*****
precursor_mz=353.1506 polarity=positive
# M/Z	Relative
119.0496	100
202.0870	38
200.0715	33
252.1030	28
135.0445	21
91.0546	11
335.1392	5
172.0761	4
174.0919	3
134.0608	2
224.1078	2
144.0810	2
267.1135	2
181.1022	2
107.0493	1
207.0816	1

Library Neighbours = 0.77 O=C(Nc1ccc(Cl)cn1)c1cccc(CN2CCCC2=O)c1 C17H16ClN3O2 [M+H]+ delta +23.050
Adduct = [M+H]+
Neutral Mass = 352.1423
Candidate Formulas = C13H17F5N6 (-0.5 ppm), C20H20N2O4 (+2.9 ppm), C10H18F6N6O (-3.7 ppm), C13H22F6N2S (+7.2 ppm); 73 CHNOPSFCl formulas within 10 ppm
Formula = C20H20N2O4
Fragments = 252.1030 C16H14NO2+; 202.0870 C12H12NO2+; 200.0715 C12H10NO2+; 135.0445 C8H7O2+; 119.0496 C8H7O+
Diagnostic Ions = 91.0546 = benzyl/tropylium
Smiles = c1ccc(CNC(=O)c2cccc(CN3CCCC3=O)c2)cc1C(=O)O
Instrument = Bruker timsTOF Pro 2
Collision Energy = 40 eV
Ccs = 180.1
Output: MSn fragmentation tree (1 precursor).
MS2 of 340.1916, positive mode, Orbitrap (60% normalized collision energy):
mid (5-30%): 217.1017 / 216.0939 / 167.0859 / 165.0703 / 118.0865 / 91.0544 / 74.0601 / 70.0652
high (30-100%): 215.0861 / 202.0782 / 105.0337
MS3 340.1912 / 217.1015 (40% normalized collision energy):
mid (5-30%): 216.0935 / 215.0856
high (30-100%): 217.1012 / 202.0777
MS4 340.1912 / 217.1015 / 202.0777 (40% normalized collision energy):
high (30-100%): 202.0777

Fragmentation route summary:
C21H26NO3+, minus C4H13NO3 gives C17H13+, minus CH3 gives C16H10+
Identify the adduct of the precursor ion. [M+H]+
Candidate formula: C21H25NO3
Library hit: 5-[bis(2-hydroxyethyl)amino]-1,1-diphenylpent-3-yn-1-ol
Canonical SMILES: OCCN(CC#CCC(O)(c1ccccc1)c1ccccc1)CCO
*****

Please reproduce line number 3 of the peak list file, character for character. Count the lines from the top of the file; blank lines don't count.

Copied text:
119.0496	100